Wednesday, May 18, 2005
From the start, it is completely evident where the developers spent the vast majority of their time -- on the cars and physics. These are great places to spend time on a racing game, but it leaves other elements out to dry.
Forza Motorsport puts the player in total control of his motorized destiny. You start your career mode picking from one of three starting locations (North America, Europe and Japan), which dictates which type of cars you start with and some of the early races but doesn't limit the total cars or tracks available. You are faced with a seemingly endless number of races that have a bunch of different requirements that must be met, from car class to maximum horsepower and otherwise. These races earn you credits that can then be spent on improving your current car or purchasing a new one. This allows you to either get attached to a particular vehicle by upgrading it or just go with a new car at every chance and try to be the best with the most expensive hardware. Either way you will spend hours checking the specs of each car and testing them to see what fits your style best. And believe me, style of play is a large factor in this game because of the amazing physics. This game allows you to race however you feel is best. If you are a drifter by heart, then just slide around those corners all you want, but if you want to do the total control turning, then go for that. The single player completely comes down to what your style of racing is, not just the cars. As a bonus you can use any car purchased in campaign anywhere in the game. If you get tired of racing by yourself you can always take the campaign online against humans, but you definitely risk losing a lot more often than off-line.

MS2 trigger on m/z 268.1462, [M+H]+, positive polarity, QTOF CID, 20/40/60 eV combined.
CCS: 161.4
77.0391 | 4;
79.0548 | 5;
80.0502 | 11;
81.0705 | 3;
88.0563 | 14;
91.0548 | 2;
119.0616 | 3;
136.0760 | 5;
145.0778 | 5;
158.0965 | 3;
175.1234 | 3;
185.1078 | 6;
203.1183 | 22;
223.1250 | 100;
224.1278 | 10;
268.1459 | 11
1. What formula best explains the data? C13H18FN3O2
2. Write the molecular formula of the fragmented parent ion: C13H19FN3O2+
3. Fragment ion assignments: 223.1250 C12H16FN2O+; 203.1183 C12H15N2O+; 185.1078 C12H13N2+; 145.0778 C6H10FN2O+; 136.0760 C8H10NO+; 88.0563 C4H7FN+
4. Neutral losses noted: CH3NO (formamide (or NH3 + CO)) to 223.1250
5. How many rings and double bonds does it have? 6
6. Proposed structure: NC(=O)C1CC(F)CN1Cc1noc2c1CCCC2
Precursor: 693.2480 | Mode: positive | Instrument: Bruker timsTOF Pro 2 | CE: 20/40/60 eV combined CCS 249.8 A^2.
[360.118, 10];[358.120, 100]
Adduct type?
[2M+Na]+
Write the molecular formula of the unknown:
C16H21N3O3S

Though the campaign mode will take a while to complete and really introduce you to the mechanics of the game, you could easily pass it by and only play the additional modes. However, you then would miss out on the customization aspect of the game. The arcade is fun to just pick up and play. The arcade has all the cars and tracks available, but you must progress through it all to unlock everything. This adds an addictive element to the arcade similar to that found in the campaign. Then there is the eight-player online racing, which will really test your mettle as a racer. You can choose from any of the car classes, play in unranked or ranked games on any of the tracks, and set the difficulties to best suit your desires. Online you can use any car that you have earned in your campaign or a stock car. Your friends list is available, and you can join a clan, called a car club, which further opens up the number of races available because there are car club challenges to take part in. The developers even felt it necessary to throw in around 1400 leader boards for you to compare scores with the top players in the world. These boards allow you to download the racer's ghost, replay, and even the car setup, which would allow you to setup a car exactly like the leader (or anyone else's for that matter). Overall these features add much needed depth to the racing genre and extend Forza's life exponentially.
Some players may be initially turned off by the simulation aspect, but in reality the game is extremely accessible. Unlike the demo that shipped a while ago, the assists really do work and make learning easier. There is traction control, anti-lock brake control, stability management, automatic transmission, and my favorite -- suggested line. The suggested line is ideal for those who are not huge racing aficionados because it helps you better gauge turns. Now, you could play the whole game with the assists on, but then you would miss out on the hardcore simulation that is offered by Forza -- and you won't earn as many credits after a race. Another nice aid is the Drivatar. This is a computer model of you racing that you can have race for you on any race, but again you will pay a price to use it. The Drivatar is most useful as a training tool, because you can race against it and the game will tell you how well you took each turn and thus improve your overall racing abilities. My biggest gripe about the Drivatar is that there is no explanation for why you can take one turn worse than the other. In the end, though, that is a minor issue compared to the benefits of the Drivatar.